Tideland is the extended tale of a child and her childhood surviving the grimmest of circumstances; two junkie parents, then cast adrift in an isolated prairie becalmed house, Jeliza-Rose weaves a protective veil with her imagination, as a powerful shield for her spirit, as vivid as Ofelia's in Pan's Labyrinth.

I must admit that this is the second time I've seen Tideland, but really the first time I've watched it. The first time was during my strungout week from hell before I went to the States in September, I attended Improbable's Open Space Impro Forum, prepared, cooked bbq for 20 owners of our canine progeny and went on forest walk with same and pooches, volunteered at three festival events and attended three more, which included the small awards ceremony where I came runner up for the Festival's Best Film Critic of the Year, lurked behind a tree making triffid noises to scare filmgoers on their way to see a horror film, had to dash into Southampton between the bbq and a silent film screening to buy a book for a friend in the states that I wanted signed by the author (and perhaps made a prat of myself doing so), participated in a workshop to support the establishment of a New Forest Nature Improvement Area, rebuilt a PC and installed a Netbook for the first time and shopped and packed for the trip, not sleeping for 32+ hours before travel, and perhaps having less than 16 hours shut eye in total all week. While formatting a 2 terabyte hard drive was taking forever, I thought I'd watch Tideland so that I could send it back to LOVEFiLM and then suspend my account during my vacation.

Well, in a tired strung out state, I simply could not follow the train of thought of the little girl's internal conversation that makes up much of the film, I found it repetitive and a bit annoying particularly when new stranger-stranger characters appear to move the action forward, or, sideways would be more accurate. I dozed near the end. To watch Tideland and take in its dizzying rollercoaster, you have to have the same patience and attention span you would need to actively engage with and look after a young child. On my first attempt to view, I was unfit, and perhaps DVD protective services should have been alerted to my abuse.

On a proper viewing it is magnificent, a poetic mid-west gothic with sprinklings of Flannery O'Connor, To Kill A Mockingbird, Texas Chainsaw and Trainspotting. It's a film that's brave enough to show a child in constant mild to severe peril, but wise enough to know that her innocence will blithely carry her through.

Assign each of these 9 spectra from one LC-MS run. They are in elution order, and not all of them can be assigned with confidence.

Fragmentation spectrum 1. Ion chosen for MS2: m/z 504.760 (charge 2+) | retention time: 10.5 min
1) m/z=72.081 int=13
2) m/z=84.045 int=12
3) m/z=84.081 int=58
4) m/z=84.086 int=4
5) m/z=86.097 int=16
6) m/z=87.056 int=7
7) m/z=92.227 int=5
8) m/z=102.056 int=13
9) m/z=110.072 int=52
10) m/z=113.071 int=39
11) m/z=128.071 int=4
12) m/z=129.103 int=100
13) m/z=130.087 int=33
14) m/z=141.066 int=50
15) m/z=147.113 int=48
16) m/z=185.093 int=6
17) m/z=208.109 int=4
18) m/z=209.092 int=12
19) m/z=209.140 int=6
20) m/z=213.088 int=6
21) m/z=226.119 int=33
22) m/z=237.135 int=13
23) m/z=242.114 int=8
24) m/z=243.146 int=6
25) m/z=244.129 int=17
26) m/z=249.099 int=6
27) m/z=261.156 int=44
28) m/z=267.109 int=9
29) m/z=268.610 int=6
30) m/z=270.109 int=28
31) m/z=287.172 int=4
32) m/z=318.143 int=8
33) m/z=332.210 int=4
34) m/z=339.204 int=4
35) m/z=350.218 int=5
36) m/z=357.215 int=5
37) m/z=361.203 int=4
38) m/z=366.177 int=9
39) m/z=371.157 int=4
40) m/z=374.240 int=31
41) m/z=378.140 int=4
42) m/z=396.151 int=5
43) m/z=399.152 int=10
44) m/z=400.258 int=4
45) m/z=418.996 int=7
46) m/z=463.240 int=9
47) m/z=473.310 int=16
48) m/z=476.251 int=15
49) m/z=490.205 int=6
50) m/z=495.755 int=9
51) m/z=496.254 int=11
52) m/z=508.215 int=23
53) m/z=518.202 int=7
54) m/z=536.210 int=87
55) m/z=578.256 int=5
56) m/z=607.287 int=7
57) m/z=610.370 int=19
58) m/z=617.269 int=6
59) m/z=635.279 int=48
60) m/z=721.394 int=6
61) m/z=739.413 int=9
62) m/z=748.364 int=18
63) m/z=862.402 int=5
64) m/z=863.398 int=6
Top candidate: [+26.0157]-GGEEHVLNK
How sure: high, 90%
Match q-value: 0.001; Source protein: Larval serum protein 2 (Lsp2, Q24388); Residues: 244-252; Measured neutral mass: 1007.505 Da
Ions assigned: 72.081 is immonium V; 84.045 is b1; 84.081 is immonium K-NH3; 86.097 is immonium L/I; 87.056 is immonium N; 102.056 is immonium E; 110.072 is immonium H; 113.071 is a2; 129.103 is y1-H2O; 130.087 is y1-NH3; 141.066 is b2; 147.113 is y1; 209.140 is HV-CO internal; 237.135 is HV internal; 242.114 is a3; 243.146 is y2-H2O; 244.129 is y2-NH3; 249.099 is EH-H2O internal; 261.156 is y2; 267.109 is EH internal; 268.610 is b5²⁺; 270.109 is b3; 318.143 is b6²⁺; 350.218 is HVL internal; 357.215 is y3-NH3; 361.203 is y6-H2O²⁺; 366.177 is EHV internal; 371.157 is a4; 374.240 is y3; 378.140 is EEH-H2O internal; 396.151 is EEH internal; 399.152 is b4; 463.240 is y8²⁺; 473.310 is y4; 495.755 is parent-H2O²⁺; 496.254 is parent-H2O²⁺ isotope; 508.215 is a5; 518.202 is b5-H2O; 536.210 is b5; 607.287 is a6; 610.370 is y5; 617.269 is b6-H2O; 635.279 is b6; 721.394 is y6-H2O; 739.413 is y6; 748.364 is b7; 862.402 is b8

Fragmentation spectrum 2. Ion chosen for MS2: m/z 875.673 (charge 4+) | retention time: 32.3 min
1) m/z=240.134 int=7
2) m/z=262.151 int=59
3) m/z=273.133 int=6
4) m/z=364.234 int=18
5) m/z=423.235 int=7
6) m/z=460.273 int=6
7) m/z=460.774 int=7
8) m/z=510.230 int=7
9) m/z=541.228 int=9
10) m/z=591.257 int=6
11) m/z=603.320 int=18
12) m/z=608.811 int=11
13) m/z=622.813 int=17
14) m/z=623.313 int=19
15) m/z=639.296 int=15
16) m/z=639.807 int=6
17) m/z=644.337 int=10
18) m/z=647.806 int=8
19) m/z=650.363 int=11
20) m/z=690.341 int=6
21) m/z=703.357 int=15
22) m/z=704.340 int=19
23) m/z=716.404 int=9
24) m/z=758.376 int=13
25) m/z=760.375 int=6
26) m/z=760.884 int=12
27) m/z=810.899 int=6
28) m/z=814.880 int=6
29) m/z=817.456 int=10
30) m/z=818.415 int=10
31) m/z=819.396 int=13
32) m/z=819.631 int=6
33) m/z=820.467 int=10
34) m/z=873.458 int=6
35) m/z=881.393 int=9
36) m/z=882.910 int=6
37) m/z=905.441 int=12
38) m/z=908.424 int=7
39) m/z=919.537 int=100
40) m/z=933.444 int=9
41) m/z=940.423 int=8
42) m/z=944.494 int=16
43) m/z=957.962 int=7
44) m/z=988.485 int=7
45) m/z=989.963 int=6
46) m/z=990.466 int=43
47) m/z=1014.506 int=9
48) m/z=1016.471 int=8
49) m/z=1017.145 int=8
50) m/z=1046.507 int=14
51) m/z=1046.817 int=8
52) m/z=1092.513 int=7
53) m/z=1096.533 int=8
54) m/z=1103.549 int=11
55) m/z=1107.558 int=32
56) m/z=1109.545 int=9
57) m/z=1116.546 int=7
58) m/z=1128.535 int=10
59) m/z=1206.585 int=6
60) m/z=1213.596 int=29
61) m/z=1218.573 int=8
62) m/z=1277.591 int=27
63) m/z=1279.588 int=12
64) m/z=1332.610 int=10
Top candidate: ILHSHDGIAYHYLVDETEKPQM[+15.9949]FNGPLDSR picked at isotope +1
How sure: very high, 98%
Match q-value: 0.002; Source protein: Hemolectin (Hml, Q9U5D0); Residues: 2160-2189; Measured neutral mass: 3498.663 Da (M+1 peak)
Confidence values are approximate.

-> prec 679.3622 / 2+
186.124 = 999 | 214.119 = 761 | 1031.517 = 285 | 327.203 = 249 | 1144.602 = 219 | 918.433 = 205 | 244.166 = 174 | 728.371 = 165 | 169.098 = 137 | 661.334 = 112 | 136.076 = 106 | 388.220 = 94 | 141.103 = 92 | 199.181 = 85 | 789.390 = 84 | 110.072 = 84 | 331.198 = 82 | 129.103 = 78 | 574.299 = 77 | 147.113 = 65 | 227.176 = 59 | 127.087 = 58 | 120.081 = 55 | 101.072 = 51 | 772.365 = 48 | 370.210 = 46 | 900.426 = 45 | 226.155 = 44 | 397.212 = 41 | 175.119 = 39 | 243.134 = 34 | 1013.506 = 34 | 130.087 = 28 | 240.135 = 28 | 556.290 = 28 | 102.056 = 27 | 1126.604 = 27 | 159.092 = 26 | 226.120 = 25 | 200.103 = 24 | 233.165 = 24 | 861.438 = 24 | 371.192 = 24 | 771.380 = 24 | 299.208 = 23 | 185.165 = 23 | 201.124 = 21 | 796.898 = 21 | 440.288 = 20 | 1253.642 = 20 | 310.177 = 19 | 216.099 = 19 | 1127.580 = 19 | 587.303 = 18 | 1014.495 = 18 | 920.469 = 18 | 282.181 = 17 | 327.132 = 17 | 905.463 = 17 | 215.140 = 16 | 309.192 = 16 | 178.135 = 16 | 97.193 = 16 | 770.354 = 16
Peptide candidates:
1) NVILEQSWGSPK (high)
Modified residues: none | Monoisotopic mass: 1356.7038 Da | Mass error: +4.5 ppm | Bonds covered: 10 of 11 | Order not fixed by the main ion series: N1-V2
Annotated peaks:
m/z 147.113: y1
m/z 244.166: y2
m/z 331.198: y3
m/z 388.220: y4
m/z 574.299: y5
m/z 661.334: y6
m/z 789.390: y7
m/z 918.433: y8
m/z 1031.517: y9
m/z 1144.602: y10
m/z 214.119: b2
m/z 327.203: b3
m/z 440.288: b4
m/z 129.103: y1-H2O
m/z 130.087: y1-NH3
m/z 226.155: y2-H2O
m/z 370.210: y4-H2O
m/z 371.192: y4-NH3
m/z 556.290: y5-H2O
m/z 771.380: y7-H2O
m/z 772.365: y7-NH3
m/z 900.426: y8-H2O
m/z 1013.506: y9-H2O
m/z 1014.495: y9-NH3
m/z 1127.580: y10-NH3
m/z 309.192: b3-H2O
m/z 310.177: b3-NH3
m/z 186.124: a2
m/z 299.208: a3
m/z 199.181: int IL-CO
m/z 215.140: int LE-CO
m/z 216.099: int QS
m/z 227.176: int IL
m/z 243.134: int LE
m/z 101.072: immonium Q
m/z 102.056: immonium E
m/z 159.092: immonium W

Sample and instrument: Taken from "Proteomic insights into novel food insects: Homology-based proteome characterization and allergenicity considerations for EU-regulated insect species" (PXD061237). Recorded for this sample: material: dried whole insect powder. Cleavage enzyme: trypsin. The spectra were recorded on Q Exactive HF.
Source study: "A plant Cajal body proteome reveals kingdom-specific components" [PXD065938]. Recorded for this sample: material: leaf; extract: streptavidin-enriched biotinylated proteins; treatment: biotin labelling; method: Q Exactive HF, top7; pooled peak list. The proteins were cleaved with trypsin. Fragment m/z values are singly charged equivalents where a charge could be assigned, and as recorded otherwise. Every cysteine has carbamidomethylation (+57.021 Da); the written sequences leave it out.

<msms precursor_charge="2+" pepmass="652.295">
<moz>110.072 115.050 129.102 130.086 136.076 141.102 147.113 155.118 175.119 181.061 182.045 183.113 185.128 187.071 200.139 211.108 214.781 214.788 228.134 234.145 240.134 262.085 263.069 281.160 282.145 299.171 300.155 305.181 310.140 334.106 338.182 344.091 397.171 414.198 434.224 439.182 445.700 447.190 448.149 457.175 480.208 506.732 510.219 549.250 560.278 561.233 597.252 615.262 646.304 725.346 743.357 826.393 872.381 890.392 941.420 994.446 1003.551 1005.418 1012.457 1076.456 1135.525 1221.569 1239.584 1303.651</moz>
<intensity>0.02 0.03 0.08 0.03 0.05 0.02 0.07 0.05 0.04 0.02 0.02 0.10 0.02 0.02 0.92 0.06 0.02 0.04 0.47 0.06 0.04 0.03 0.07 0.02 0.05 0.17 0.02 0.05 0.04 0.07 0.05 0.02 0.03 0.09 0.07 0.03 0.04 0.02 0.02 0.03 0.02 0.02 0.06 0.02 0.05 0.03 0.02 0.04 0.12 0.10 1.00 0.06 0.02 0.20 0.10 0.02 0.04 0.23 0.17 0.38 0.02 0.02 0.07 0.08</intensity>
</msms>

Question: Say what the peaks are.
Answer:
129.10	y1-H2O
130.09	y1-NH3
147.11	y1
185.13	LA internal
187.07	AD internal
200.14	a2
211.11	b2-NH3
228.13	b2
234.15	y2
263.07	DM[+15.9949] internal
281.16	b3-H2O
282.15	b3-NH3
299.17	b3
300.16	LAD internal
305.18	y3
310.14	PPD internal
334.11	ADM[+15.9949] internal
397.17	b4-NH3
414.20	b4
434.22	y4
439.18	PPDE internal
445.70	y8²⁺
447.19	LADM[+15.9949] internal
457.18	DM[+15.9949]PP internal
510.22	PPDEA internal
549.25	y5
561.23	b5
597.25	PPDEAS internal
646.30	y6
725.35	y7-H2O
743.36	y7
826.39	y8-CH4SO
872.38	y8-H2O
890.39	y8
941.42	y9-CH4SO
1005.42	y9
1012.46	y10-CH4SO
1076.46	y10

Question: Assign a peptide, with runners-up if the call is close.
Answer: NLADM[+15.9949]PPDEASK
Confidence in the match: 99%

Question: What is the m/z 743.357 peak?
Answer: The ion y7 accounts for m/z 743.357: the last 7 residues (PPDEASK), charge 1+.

It's certainly one of Gilliam's most confident films, and possibly his most complete. I often feel that there's an intentional untidyness in Gilliam. He bursts with so many ideas it seems churlish to insist that he carries them all through. Perhaps there's a few producers in his wake who simply wish he had fewer ideas, I appreciate his generosity of mind. Here he carries off everything he attempts and does just enough to see the story through. He wisely only visualizes some of Jeliza-Rose's imaginative turns, allowing the stark beauty of the prairie scenery and Jodelle Ferland's stunning performance (including the multiple personalities of her imaginary dollhead incarnated friends) to do the rest. The cast is rounded out by grotesques, Jeff Bridges, Jennifer Tilly, Janet McTeer, and Brendan Fletcher, providing counterpoint to the relative sanity of Jeliza-Rose's protective delusions.

I do advise DVD viewers to skip the optional Gilliam intro (but by all means watch it after), it seems there only to steel the faint hearted, and, perhaps slightly patronizingly, invite the audience to remember the imagination and resilience of children. If you've read this I think you have all you need to dive straight in to the glorious Lewis Caroll inflected opening. It will make you wish that Gilliam had directed The Lovely Bones,..... and Watchmen, ... and Harry Potter I & II, .... and.....

Both of these films feature excellent scores, The Lovely Bones a rare cinematic excursion by Brian Eno, and Tideland by brothers Jeff and Mychael Danna who later collaborated again on Gilliam's Imaginarium of Doctor Parnassus. In Gilliam and screencowriter Tony Grisoni commentary track they give extensive credit to the source novel by Mitch Cullin. I have no worries that they haven't done justice to it, Cullin has stated that he'd like to rewrite parts to include some of the new ideas introduced in the film. There's a book, I'll be tracking down at some point, hopefully won't need to wait until the next litter of puppies to read it.